The startup company Akthelia Pharmaceuticals, founded on the basis of research conducted by scientists at the University of Iceland and the Karolinska Institute in Sweden, was one of 11 companies presented at the Science 2 Startup symposium in the United States on 24 April. Akthelia, which is working towards the development of new antimicrobial drugs, is the first foreign company to be admitted to the symposium.
Akthelia is founded on the research of Professor Guðmundur Hrafn Guðmundsson of the Faculty of Life and Environmental Sciences, Professor Eiríkur Steimgrímsson of the Faculty of Medicine and their colleagues, Professor Roger Strömberg and Professor Birgitta Agerberth of the Karolinska Institute in Sweden.
Akthelia's research and operations focus on peptides, which are short protein chains. Peptides play a key role in mammalian immune systems, including human immune systems. They might be described as a kind of inbuilt antibiotic and the first line of defence against pathogens. Certain kinds of pathogens can, however, reduce the activity of these peptides, leading to infection. The scientists at Akthelia have discovered a compound that stimulates the production of peptides in the body, thereby strengthening the immune system. They hope it will be possible to use this compound either by itself or in combination with other antibiotics to fight infection, including those caused by multidrug-resistant bacteria, which are a growing global problem.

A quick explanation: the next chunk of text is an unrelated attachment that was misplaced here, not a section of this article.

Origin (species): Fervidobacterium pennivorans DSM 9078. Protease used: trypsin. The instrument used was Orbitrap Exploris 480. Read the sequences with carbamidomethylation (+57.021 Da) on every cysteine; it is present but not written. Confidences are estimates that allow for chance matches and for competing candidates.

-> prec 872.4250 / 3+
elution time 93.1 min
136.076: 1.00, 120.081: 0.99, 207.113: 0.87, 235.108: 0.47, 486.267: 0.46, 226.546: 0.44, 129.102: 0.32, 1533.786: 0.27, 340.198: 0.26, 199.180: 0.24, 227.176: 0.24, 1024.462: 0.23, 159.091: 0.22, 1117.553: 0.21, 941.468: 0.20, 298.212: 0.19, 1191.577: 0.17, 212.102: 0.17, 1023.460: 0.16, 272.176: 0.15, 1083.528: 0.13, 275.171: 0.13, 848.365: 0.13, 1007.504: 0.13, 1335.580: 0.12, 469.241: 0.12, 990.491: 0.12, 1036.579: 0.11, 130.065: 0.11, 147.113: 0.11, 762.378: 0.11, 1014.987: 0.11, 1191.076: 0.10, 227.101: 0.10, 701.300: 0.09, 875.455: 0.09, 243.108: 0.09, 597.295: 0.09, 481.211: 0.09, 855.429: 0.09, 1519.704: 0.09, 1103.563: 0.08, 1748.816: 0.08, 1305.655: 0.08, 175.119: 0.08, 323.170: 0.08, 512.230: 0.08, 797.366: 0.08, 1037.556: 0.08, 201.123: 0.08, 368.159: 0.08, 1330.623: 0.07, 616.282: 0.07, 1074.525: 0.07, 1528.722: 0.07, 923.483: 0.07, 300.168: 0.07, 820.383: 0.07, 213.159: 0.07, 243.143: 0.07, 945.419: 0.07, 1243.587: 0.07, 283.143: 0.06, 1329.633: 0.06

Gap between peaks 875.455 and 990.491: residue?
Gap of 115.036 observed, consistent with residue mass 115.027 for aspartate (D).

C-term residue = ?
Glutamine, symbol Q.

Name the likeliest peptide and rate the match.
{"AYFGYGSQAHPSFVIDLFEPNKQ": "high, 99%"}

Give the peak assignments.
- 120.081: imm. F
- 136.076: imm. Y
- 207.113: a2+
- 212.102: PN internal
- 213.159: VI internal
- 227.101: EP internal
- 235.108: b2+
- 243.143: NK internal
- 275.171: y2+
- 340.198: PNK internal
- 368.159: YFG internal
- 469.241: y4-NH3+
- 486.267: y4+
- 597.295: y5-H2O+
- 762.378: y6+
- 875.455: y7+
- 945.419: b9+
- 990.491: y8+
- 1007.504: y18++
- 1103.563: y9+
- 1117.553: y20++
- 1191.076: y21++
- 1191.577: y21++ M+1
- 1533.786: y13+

The Science 2 Startup symposium aims to strengthen connections between biotech investors and startups and scientists at the world's leading research institutions. The symposium was created by the venture capital firms Atlas Venture, F-Prime Capital Partners and SV Health Investors, all of which specialise in investments in the areas of biotech, life sciences, pharmaceuticals and medical science. The focus of the symposium is on presenting startup companies doing particularly promising and exciting work in the field of life and health sciences. Only a small number of companies are selected.
Representatives of 200 companies and research teams from the world's leading research institutes applied to present their projects this year, but only 11 were selected, including Akthelia which is the first foreign company to be included. Eiríkur Steingrímsson presented the company's research at the symposium, which was attended by investors, the executives of successful startups in the life sciences as well as important figures from the pharmaceutical industry. The symposium took place in Cambridge, Massachusetts at the Broad Institute of MIT and Harvard.